Step 8 – Serving Food
Before all foods are stored in hot holding unit or if foods need to be heated prior to serving it to the guest, it must maintain an internal temperature of 165°F for 15 seconds. Always use gloves, hats/hair nets and beard nets when in contact or serving foods. Foods stored in a hot food holding unit must maintain an internal temperature of 140°F or higher. When foods drop below 140°F, it must be reheated to an internal temperature of 165°F for 15 seconds. Foods can be reheated using the following methods: Stove top, steam, oven or microwave methods.
Do not stack plates when serving meals to customers. Ensure service areas kept clean, and regularly wipe down menus. If transporting foods, ensure vehicles are clean and foods are held at proper hot or cold holding temperatures.
Does the food look fresh and appealing? For example, meats should be bright red in color.
Using gloves, touch certain food, for example, meats during the touching step will spring back, which in indicates the meat is okay to prepare and serve to your customers. If the indentation does not spring back, don’t accept it, request a full credit. If the meat or seafood is slimy defiantly don’t accept it, request a full credit.
If the item has a foul- odor don’t accept it, request a credit. If the item is on the borderline in reference to sight, touch and smell don’t chance it, reject it and request a credit. It’s not worth serving food that was compromised. If you do accept it you are risking foodborne illnesses and your reputation and possible legal consequences.
Remember when I said, no restaurant is immune in regards to compromising food safety:
In 1982, McDonald’s had an outbreak due to E.coli.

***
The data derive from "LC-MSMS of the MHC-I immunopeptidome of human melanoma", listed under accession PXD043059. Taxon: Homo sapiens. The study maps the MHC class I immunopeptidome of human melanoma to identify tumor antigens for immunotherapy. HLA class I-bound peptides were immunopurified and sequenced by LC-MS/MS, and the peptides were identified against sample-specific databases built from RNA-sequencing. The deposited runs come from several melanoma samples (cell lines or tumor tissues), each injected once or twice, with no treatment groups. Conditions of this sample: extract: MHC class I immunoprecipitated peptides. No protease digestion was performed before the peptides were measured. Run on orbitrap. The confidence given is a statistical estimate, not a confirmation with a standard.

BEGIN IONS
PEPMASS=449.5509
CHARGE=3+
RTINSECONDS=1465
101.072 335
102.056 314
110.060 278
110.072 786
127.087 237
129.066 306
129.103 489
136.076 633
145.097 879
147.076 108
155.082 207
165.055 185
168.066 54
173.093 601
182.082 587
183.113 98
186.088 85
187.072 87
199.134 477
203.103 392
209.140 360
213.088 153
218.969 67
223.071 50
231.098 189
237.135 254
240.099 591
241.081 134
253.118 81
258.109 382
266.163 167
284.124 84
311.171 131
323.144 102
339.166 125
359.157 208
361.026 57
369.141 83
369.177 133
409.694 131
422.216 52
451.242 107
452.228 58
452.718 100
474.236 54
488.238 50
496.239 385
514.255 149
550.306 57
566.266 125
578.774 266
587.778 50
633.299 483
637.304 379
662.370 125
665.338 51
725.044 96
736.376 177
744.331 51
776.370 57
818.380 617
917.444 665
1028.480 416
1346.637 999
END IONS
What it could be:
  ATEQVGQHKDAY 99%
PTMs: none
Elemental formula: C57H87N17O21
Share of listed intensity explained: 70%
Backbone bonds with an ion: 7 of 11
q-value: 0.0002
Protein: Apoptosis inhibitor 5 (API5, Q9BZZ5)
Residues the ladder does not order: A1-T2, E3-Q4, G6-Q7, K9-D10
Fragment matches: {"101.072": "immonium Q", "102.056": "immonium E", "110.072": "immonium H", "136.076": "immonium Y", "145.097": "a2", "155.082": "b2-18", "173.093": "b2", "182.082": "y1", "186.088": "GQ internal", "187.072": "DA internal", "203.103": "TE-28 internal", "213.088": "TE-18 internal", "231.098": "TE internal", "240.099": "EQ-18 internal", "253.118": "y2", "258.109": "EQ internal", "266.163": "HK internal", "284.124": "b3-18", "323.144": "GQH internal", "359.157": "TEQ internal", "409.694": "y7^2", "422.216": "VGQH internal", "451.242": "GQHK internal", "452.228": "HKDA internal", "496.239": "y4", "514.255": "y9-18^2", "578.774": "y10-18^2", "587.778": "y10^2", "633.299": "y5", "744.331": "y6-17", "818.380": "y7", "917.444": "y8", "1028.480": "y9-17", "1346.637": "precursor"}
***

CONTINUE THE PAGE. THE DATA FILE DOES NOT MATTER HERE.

In 1993 Jack in the Box Jack had an outbreak due to E.coli.
In 1997 Burger King sever ties with Arkansas-based beef processor Hudson Foods after it recalled over 25 million pounds of meat, including hamburger patties that made 16 people ill due to E-coli.
In July of 1999, Kentucky Fried Chicken had an outbreak due to E/coli.
Other restaurants, such as Taco bell, Sizzler, Wendy’s, Jimmy Johns and recently Chipotle also had E. coli outbreaks from tainted beef or contaminated vegetables.
These severe outbreaks sicken hundreds of people and damaged the above restaurant’s reputation. Ultimately the restaurant’s revenue was effected big time. It only takes one potential safety issue to affect your restaurant’s future. Do you really want to chance that?
Food Safety Inspection Checklist
This checklist can be used daily, monthly, semiannually or annually. Allow plenty of time to properly do this inspection based on your business size. It could take up to 1 hour to several hours to conduct this inspection. Be thorough and detail orientated. The purpose of this form is to identify potential food safety issues in your restaurant or bar. If the food safety issue poses a direct health threat to your customers or staff members, then it should be corrected immediately, and then documented during the inspection process.
All in a nutshell, be proactive and identify food safety issues before it becomes a major problem, which can result in the closing of your business along with fines and incarceration.